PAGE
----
This moment summed up both the challenge and the way forward for me.  I realized I would always be an outsider in this work, and that I have no right to tell anybody what they should do.  Instead, I need to continuously find ways to make myself a good resource in someone else’s world.

I haven’t always been a good resource. Once, I got into an argument with a Bangladeshi friend who I felt was not doing enough to combat gender inequality in his organization. We were at a conference and he was talking about the work we had both been involved in. When he began to talk about where the work could go, he began to sound very tentative and conservative.  Instead of listening with compassion as to why he didn’t feel we could move much faster, I confronted what I saw as a willingness to settle for the status quo. Not a helpful strategy.

What, then, does it mean to be “a resource” as an outsider?

It means being willing to put myself at the disposal of someone else. It means working hard to understand someone else’s situation, what they need, how they learn, and what they want to accomplish. It means not focusing on me as a knowledgeable person and teacher, but on me as a responder, with the control of the interaction in shared hands.

Being a resource also means that it is not my place to judge what is happening, beyond trying to understand what is the next step. I remember helping a Sudanese organization work on what we saw as a gender-based violence program.  We were using terms like “violence against women”.  The Sudanese women felt that these terms would be inappropriate and would imply blame. They called the program “Home Peace”. I may have experience working with many other organizations, but it wasn’t my place to disagree with them about how the program should be designed in this particular context. These women knew what was culturally appropriate, and what would fit into the learning trajectory of their organization. They lived in the context we together were trying to change.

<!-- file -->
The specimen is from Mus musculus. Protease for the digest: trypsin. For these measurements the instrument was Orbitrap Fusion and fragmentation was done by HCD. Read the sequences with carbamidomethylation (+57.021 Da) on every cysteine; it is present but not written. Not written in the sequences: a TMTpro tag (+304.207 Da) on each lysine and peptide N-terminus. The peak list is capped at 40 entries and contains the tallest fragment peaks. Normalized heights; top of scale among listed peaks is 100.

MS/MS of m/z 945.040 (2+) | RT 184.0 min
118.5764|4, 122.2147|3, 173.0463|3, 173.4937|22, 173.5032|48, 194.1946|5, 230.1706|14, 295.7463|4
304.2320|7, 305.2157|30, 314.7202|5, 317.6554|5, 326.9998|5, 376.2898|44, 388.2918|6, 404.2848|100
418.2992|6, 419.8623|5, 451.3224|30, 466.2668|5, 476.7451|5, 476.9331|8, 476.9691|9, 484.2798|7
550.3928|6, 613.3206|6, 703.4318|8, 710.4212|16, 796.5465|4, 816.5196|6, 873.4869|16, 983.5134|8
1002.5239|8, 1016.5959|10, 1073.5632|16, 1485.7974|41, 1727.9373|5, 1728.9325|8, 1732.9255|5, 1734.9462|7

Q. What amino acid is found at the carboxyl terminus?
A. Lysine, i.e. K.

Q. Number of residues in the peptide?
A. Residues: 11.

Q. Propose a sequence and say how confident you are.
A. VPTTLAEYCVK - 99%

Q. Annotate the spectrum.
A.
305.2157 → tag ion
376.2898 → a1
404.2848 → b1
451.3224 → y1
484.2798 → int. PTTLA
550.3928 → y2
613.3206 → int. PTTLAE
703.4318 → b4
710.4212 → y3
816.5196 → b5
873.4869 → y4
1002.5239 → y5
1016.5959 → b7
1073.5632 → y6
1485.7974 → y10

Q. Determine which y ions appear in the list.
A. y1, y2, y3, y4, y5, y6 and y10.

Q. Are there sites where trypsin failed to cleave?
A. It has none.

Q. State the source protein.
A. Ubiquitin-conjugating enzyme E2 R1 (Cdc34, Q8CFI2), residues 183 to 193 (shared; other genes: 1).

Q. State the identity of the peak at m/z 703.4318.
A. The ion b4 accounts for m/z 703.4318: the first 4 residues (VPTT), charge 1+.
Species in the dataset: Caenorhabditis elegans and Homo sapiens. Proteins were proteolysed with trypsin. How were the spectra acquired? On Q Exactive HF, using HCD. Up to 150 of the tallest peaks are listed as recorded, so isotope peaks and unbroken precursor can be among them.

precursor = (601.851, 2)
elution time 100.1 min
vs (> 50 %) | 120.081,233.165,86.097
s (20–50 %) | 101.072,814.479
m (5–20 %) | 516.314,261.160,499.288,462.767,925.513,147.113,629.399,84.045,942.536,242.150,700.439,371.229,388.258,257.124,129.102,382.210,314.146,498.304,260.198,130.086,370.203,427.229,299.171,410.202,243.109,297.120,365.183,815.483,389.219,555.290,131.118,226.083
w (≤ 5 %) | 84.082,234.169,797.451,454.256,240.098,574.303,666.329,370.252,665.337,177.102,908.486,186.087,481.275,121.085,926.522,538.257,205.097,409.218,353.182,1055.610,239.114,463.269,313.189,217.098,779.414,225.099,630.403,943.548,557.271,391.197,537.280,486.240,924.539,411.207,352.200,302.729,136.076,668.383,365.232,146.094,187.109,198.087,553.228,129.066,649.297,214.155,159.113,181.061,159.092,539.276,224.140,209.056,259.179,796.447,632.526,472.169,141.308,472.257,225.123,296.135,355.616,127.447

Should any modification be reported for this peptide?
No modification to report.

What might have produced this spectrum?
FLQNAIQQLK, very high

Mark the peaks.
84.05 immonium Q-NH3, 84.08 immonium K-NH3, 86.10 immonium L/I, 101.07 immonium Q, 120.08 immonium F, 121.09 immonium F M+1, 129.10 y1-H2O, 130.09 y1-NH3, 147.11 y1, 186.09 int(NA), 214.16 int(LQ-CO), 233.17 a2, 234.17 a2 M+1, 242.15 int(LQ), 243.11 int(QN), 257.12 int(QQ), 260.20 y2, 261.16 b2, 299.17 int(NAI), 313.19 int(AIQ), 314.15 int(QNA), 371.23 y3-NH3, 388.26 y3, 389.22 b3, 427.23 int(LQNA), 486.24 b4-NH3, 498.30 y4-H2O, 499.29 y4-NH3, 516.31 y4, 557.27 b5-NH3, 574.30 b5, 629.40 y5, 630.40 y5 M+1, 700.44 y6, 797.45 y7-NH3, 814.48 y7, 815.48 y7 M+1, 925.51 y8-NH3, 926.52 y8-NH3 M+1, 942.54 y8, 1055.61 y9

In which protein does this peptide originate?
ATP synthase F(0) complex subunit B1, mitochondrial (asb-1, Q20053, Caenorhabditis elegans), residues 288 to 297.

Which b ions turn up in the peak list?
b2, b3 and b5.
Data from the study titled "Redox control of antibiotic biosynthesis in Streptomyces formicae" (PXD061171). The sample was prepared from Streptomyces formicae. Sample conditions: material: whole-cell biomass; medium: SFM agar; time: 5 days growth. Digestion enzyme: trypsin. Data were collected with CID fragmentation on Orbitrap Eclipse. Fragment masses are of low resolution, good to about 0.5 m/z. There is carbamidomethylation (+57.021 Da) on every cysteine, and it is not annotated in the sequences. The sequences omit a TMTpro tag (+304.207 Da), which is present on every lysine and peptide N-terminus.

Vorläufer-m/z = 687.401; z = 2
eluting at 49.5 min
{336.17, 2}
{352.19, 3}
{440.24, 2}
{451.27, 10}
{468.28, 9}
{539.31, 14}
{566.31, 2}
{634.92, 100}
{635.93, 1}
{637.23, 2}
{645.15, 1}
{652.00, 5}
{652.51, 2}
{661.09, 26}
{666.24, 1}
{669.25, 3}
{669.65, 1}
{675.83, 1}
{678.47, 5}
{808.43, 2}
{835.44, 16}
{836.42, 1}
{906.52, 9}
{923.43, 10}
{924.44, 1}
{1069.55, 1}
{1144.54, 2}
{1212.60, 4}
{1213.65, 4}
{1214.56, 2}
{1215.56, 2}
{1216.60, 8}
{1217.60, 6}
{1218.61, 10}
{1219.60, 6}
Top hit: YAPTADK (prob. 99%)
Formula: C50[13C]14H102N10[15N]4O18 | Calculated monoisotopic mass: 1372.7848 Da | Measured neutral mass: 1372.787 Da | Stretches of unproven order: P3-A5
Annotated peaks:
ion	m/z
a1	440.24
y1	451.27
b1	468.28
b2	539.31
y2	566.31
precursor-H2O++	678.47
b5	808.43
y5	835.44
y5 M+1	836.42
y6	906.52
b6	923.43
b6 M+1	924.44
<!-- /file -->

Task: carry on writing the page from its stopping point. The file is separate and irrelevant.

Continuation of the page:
“Building Bridges” by Carolyn Taylor for CoGenerate x Fine Acts.

There are two streams of theory and research that inform this approach to being an effective resource. This first is exemplified by Paulo Freire, the Brazilian educator and author of Pedagogy of the Oppressed. Central to Freire’s idea of learning for change was his insistence on the active engagement of the learner in defining the issues and the action strategies. At first glance, it may seem far-fetched to equate the techniques of teaching Brazilian illiterates with helping modern organizations to become more gender equitable. But the core educational task is the same. To paraphrase Freire, the goal is to create a space where people become “subjects” who are prepared to reflect critically on their world and name that world.  The energy that arises from this critical reflection is the fuel for the ongoing transformation of power relationships in that setting.